It was at boarding school in 1997 when I first discovered the musical legend. His tracks were fittingly used for most of our school events. As the curtains of our auditorium drew open every Friday, 'Santorini' played as the opening track to the news reading event during the morning assembly. 'Swept Away' was a befitting track to the most anticipated annual fashion show where girls draped in lovely saris walked across the stage with their beautiful flowing pallus. I was hooked onto the instrumental playlist! But it was only when my sister bought the Yanni Live at the Acropolis audio cassette that I found who the man behind the music was. The album cover with his long silky hair and stark black mustache became a familiar sighting around the room.
Soon, I began collecting every album he released. For years at nights during school, I would sleep to his music. Side A and B of the cassette both continued to play on the tape recorder till wee hours of the morning. I never tired of listening to Yanni. I not only slept to them, but studied to them during my board exams - the music has always had an incredible calming effect on me. 'Whispers in the Dark' became and still is my all-time favourite. Tape recorders became Walkmans; cassettes became CDs which then became .mp3's on my laptop. Whatever the manifestation, the music has always stayed.
One of my first friend's in college was a Yanni fan too. And it was she who three years later burned me a CD of his concert Tribute, Yanni Live at the Taj Mahal. Watching it brought me closer to his music! It was one thing listening to the music, and completely another watching him perform on video. All I wondered was if I would ever get a chance to watch him live; a thought I always quickly brushed off.
Last November though, I came across a tweet (thank God for Twitter) by Yanni where he mentioned he was coming to Vadodara to perform at VadFest. THIS was my chance. Finally! The ticket costed a steep was a steep Rs. 5k! Would I have to go alone to Vadodara? Where would I stay? Would I get leave from work? Should I really go? Things eventually fell into place and before I knew it, I was sitting in the passenger seat of the car making my way by road from Pune to Vadodara, almost a 500 km journey. From being stuck in still traffic for three straight hours en route, to going accommodation-and venue-hunting, our road trip which commenced at 7AM finally ended at 6PM and we headed to the concert venue at 7PM.
I can't even describe the first glimpse we were got as we approached the venue - it was the magnificent Lakshmi Vilas Palace, glowing in amber lighting up the dark night, a visual treat to the eyes. Built in 1890, this classical monument offered itself as a majestic canvas to the maestro's music! The air was thick with anticipation and we got seated, our section far, far behind. At 8PM, the concert promptly began - the stage dark, blue light beams dancing to heavy beats of the drums and guitar accompanied by an overwhelming round of applause and cheer! Everyone was waiting for the sight of Yanni. And then, 'Santorini' was played. The stage lit up, and there, small as a dot from where I was sitting, I saw Yanni for the very first time. A goosebumps-inducing moment.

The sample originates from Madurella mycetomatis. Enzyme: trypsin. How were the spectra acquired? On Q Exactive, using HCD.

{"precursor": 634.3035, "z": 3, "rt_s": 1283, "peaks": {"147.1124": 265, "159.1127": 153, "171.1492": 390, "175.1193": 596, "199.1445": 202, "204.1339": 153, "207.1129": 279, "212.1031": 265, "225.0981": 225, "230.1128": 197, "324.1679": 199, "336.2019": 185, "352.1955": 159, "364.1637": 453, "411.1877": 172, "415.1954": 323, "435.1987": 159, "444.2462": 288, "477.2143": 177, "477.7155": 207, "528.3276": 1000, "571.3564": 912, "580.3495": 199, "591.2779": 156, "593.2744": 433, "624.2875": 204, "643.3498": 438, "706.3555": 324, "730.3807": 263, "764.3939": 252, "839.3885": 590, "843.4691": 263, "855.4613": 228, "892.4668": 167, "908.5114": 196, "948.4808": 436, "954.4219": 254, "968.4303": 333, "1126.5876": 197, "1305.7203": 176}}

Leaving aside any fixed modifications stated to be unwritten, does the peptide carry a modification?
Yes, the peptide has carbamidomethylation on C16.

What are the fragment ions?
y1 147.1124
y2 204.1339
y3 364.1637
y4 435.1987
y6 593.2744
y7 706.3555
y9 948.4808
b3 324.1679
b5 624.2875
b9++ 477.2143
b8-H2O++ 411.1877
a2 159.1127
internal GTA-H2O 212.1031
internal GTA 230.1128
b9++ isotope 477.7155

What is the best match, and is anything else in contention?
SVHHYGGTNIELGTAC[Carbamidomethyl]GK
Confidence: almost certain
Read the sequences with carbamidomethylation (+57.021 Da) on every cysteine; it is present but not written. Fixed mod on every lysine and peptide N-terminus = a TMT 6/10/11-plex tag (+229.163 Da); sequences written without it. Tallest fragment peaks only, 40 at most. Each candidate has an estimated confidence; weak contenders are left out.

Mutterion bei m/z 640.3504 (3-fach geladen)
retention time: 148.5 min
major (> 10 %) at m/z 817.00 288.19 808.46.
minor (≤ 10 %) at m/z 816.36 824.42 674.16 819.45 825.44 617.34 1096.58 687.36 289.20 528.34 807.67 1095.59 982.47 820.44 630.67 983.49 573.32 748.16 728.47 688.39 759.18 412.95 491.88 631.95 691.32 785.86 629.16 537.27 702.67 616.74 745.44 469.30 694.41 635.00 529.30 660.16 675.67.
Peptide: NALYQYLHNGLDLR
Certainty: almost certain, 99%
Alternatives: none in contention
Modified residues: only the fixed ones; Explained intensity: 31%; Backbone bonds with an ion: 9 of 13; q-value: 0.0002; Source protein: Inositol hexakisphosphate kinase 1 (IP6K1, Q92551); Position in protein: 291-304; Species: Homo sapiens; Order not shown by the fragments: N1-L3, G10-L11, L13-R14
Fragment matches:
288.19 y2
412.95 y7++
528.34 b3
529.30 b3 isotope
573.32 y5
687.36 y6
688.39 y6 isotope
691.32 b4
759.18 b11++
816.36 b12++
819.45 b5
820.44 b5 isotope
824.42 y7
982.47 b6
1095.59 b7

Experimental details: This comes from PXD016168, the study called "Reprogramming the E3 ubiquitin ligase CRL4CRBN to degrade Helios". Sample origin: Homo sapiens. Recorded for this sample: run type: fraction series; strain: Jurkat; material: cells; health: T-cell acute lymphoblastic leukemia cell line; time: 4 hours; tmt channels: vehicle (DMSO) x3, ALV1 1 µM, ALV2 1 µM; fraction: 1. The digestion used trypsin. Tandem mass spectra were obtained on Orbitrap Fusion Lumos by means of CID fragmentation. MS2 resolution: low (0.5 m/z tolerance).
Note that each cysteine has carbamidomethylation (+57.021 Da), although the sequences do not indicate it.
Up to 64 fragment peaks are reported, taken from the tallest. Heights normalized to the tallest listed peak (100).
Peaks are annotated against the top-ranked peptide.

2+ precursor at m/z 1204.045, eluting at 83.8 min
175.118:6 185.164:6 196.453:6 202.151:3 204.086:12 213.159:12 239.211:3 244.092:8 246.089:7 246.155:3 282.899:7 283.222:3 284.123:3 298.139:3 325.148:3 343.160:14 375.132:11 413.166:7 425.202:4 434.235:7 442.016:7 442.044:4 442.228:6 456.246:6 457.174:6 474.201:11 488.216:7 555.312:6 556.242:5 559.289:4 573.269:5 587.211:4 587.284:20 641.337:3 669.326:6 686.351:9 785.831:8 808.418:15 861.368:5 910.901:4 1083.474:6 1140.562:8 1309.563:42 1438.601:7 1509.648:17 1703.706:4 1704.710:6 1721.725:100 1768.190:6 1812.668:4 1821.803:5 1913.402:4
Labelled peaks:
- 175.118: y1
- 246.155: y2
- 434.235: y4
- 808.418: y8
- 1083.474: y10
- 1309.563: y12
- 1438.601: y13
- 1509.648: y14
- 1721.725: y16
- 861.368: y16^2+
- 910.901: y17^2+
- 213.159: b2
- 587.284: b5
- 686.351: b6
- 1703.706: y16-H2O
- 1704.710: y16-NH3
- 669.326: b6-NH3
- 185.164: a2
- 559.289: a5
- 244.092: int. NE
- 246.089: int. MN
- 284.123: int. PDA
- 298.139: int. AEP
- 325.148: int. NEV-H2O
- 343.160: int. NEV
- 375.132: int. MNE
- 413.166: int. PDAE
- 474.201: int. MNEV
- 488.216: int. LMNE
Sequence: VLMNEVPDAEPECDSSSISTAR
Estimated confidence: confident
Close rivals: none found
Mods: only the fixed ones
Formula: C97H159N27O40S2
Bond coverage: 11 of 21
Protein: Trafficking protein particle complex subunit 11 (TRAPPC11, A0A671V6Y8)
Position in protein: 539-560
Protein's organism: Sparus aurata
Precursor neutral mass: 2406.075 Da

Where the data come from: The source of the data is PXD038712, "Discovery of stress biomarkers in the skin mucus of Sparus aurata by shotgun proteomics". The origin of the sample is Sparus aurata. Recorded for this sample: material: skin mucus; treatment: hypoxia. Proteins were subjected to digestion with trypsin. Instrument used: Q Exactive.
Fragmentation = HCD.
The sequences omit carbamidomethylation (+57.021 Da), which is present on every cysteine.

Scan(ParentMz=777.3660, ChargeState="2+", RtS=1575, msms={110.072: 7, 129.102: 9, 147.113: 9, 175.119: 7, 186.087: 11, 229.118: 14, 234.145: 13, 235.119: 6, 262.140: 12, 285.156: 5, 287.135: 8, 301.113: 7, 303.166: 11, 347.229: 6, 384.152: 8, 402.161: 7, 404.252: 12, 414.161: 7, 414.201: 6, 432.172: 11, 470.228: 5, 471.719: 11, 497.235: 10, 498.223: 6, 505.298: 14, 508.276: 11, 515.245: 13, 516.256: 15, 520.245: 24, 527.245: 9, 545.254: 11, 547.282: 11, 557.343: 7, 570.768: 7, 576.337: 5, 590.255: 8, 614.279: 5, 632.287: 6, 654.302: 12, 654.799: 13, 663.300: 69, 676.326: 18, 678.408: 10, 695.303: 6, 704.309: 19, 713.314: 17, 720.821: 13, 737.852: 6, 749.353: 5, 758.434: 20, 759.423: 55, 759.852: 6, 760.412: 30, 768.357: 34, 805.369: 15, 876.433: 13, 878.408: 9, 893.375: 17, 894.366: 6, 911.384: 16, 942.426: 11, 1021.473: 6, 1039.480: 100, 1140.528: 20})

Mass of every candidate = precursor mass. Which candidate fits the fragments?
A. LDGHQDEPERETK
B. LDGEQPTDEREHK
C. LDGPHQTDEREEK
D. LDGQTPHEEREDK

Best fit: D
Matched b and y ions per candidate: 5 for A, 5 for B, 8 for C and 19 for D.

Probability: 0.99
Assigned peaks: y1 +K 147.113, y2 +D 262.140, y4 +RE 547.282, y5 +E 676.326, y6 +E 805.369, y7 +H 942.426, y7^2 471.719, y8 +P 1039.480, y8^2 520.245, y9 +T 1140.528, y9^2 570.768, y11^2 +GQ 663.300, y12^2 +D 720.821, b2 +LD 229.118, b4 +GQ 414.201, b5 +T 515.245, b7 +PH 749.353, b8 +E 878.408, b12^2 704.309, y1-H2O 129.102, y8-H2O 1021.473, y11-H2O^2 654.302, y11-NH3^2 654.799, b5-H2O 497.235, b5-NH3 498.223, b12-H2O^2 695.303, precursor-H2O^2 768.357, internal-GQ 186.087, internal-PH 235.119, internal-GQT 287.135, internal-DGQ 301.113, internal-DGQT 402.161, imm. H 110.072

"Kem cho Vadodara", he said to a roaring crowd. With a screen set up for better, zoomed-in viewing, I watched the man, now visibly older, hair shorter, juggle his fingers between six keyboards. It was pure pleasure watching him move his head and his fingers with every musical note, not missing even the faintest beats. It had been over eight hours since I last ate something, but my hunger pangs were now forgotten. The audience was in thousands and most seemed to know and recognize every song that was performed. But even for a fan like myself, I heard a few that night for the very first time, one of which was 'Felitsia'. It is a track which has since stayed with me, a soulful song he composed for his mother. His popular tracks 'Storm', 'Aria', 'Niki Nanna' and 'One Man's Dream' were among the other songs that were performed. His handpicked, supremely talented orchestra crew became a crowd favourite too. Whether it was Charlie Adams' drumming speed or the intensity of violinist Benedickt Bryden, or the keyboardist Ming Freeman's unique long silver hair, or Alexander Zhiroff who waltzed with his cello, I think the goosebumps lasted and I found my head swaying, my fingers rhythmically move in the air and my feet tapping the ground all through the two hour concert. Time flew by - the memories stay cherished for a lifetime. I could do this all over again. Just because...